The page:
730 F2d 994 Levin v. Delta Air Lines Inc

730 F.2d 994

34 Fair Empl.Prac.Cas. 1192,
34 Empl. Prac. Dec. P 34,341
Lynn T. LEVIN, et al., and Equal Employment Opportunity
Commission, et al., Plaintiffs-Appellants,
DELTA AIR LINES, INC., Defendant-Appellee.

No. 82-2533.

United States Court of Appeals,
Fifth Circuit.

April 30, 1984.

Richard T. Seymour, Lawyers' Committee for Civil Rights Under Law, Washington, D.C., for Levin and Mann.

Colleen M. O'Connor, Karen MacRae Smith, E.E.O.C., Appellate Services Div., Washington, D.C., for E.E.O.C.

Baker & Botts, Richard R. Brann, Houston, Tex., William H. Boice, Susan Q. Downer, Atlanta, Ga., for defendant-appellee.

Appeals from the United States District Court for the Southern District of Texas.

Before CLARK, Chief Judge, BROWN and HIGGINBOTHAM, Circuit Judges.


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The Equal Employment Opportunity Commission and a class of Delta Air Lines flight attendants urge the illegality of Delta's policy of removing pregnant flight attendants from flight duty as soon as their pregnancy is discovered. Before 1974, pregnant flight attendants were evidently placed on unpaid maternity leave, but since 1974, Delta has permitted them to transfer to available ground positions. Plaintiffs charge that the Delta pregnancy policy violates the sex discrimination prohibition of Title VII of the Civil Rights Act of 1964, 42 U.S.C. Secs. 2000e et seq.,1 and particularly the 1978 Pregnancy Amendments to Title VII, 92 Stat. 2076, 42 U.S.C. Sec. 2000e(k),2 and regulations promulgated thereunder, 29 C.F.R. Sec. 1604.10.3 Delta defended on the ground that the presence of pregnant flight attendants would pose a threat to the safe operation of its flights, particularly in an emergency situation. After a bench trial in which extensive medical evidence was advanced by both sides, the district court held that the plaintiffs had shown disparate impact and disparate treatment based on sex, but that Delta had successfully established that its policy was justified by business necessity and that pregnancy was a bona fide occupational qualification. Further, the plaintiffs had failed to show that these legitimate concerns were used by Delta as a pretext for invidious sex-based discrimination or that there existed a less discriminatory alternative to Delta's pregnancy policy. Because the district judge correctly applied the law and made no material factual findings that we deem clearly erroneous, we affirm this judgment.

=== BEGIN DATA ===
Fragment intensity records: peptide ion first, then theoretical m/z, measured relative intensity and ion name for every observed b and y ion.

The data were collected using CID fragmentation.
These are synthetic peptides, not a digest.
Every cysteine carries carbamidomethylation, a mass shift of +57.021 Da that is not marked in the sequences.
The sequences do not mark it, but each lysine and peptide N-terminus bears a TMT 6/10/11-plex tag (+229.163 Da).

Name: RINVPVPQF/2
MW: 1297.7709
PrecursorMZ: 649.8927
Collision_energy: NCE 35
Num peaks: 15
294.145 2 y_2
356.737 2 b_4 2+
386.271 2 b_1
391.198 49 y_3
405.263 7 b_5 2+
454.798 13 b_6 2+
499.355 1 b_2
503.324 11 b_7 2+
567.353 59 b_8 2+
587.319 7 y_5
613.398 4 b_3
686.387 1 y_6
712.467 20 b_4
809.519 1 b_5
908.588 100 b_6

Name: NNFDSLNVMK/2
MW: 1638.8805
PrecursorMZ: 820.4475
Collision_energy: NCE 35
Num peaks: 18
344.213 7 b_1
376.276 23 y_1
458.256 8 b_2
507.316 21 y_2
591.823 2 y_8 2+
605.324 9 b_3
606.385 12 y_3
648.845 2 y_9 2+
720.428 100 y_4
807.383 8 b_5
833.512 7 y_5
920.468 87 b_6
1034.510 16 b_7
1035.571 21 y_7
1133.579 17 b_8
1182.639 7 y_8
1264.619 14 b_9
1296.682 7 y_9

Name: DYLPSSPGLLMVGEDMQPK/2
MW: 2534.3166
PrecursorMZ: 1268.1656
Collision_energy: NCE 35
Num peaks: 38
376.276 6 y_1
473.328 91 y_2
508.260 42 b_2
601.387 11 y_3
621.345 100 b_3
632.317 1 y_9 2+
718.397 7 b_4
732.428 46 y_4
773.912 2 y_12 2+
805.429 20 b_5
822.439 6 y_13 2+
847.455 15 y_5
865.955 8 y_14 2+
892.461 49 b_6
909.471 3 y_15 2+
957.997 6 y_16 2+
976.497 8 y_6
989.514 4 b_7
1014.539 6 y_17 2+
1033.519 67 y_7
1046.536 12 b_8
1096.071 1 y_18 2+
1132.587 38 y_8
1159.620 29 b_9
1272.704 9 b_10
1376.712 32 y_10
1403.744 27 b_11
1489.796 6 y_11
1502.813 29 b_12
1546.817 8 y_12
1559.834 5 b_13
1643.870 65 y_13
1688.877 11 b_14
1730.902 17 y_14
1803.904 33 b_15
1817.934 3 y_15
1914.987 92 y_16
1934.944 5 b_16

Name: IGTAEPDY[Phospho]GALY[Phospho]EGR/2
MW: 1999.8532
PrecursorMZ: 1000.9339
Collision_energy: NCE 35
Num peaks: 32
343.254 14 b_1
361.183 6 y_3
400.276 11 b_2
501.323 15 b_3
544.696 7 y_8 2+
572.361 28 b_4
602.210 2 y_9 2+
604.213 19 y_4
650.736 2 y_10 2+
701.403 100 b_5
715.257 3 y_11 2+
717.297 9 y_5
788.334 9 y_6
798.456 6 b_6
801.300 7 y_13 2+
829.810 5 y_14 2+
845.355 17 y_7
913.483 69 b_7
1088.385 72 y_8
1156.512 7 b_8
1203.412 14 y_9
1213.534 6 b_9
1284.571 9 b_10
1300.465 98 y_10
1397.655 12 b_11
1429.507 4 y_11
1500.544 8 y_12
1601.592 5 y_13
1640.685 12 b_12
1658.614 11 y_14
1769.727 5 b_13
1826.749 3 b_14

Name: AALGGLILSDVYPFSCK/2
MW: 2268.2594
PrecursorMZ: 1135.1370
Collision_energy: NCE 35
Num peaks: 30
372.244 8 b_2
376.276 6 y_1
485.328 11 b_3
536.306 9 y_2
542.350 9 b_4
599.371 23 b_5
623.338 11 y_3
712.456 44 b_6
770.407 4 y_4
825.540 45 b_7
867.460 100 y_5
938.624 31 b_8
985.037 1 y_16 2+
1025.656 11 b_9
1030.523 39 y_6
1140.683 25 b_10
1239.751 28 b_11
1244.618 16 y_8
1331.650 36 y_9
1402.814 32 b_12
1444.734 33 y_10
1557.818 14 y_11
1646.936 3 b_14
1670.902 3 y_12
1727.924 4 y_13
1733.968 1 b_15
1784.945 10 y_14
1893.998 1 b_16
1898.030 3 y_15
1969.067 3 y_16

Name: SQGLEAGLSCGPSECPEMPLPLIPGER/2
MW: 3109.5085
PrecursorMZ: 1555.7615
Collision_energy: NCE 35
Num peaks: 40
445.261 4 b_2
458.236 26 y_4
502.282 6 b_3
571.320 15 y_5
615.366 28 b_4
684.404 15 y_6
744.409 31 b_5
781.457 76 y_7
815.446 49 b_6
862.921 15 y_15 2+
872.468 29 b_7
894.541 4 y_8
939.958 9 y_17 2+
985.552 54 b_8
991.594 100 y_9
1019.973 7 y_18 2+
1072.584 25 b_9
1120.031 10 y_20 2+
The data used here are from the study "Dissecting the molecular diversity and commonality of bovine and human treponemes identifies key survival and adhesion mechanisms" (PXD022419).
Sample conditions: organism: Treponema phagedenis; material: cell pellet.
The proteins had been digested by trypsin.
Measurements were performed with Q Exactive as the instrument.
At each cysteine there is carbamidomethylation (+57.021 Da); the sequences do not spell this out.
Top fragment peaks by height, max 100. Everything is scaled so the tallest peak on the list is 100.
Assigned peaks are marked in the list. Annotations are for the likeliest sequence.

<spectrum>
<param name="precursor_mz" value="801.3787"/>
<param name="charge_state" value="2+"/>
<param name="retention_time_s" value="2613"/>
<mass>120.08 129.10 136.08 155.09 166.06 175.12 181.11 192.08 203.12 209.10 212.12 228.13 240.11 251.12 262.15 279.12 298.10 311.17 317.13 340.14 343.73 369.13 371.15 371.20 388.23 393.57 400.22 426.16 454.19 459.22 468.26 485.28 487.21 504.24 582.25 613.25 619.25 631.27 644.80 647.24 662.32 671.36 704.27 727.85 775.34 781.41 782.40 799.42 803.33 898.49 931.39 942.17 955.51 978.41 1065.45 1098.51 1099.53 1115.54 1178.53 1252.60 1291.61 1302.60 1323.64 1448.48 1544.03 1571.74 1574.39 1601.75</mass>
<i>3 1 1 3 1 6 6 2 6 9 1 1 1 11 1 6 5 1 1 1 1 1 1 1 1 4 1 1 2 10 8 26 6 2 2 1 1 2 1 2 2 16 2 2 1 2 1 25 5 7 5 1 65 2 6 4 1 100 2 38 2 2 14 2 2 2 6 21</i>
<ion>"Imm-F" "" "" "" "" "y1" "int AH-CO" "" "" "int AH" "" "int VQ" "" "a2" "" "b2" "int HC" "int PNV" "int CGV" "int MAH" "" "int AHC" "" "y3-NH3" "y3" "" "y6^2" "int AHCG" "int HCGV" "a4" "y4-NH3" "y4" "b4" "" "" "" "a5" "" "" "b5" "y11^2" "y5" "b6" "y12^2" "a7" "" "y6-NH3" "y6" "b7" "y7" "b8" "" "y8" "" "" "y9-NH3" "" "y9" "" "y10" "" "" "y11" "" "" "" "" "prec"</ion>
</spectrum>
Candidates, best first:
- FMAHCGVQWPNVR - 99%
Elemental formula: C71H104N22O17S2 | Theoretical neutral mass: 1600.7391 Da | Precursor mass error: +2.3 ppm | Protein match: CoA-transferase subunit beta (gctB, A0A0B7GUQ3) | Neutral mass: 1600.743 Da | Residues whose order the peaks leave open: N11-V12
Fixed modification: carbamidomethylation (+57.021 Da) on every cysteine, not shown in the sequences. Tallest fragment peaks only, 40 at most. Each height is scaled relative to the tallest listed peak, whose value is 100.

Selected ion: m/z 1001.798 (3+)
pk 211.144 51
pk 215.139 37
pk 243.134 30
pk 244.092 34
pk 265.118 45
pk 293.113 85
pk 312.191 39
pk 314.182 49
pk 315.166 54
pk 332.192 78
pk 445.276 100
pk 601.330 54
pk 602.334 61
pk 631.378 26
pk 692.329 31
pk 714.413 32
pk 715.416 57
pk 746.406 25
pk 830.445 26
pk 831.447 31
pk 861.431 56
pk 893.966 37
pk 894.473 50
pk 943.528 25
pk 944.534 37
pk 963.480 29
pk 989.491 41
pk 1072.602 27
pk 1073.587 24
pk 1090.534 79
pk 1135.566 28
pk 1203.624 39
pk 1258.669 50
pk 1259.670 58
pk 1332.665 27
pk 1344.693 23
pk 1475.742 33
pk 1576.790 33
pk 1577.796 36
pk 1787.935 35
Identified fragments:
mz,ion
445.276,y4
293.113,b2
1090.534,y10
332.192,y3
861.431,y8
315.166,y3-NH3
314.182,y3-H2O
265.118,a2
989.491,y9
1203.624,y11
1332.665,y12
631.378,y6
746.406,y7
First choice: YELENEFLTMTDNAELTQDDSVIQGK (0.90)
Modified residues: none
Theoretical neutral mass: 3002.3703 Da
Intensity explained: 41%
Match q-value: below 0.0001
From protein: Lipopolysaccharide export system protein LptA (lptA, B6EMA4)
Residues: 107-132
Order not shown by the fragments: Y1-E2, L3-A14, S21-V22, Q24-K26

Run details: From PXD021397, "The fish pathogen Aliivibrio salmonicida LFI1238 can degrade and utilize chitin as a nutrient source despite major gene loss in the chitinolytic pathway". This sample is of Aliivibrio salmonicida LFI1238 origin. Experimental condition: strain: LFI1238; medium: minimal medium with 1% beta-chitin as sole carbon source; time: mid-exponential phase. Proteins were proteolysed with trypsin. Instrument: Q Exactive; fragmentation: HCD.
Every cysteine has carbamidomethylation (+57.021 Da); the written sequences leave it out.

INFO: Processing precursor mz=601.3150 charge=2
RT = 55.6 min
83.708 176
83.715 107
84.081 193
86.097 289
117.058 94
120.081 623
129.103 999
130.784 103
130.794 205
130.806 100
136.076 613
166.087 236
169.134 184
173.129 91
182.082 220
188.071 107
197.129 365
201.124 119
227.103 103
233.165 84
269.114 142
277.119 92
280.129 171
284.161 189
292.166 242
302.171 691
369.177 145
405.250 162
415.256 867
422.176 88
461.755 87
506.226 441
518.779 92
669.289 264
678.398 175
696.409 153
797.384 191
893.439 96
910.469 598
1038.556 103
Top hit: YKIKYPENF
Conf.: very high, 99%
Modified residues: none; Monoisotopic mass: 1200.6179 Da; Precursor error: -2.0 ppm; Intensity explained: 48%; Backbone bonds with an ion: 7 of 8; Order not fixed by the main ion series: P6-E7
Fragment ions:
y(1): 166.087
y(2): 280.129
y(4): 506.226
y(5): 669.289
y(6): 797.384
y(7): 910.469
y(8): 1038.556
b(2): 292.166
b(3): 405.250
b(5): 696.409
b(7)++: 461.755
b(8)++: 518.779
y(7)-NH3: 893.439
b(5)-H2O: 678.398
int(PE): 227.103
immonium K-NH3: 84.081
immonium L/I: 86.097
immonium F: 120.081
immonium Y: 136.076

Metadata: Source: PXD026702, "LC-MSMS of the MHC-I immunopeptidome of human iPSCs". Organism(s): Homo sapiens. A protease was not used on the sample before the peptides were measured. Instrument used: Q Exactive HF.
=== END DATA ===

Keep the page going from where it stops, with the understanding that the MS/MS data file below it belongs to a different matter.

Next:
* Through Delta's early years of operation, flight attendants were obliged to be unmarried, and pregnancy--in or out of wedlock--was grounds for firing. After March 1967, Delta permitted its flight attendants to marry, but continued firing all pregnant flight attendants until November 9, 1970, whereafter such attendants were placed on unpaid maternity leave, accumulating seniority only for the first ninety days of leave. A modification in November 1972 enabled attendants on maternity leave to accumulate seniority throughout the leave period. Finally, on July 22, 1974, Delta adopted a policy of permitting pregnant flight attendants to transfer to available ground positions. Delta has never permitted pregnant flight attendants to continue on flight duty once their pregnancy was made known to the company.



As a policy concerning pregnancy is facially neutral with respect to sex, it must be examined for disparate impact on women--and, of course, disparate impact is easily perceived. The addition of the Pregnancy Amendments in 1978 explicitly defined sex discrimination to comprehend discrimination by reason of pregnancy, so that any pregnancy-regarding policy would thereafter be held to effect disparate treatment of women.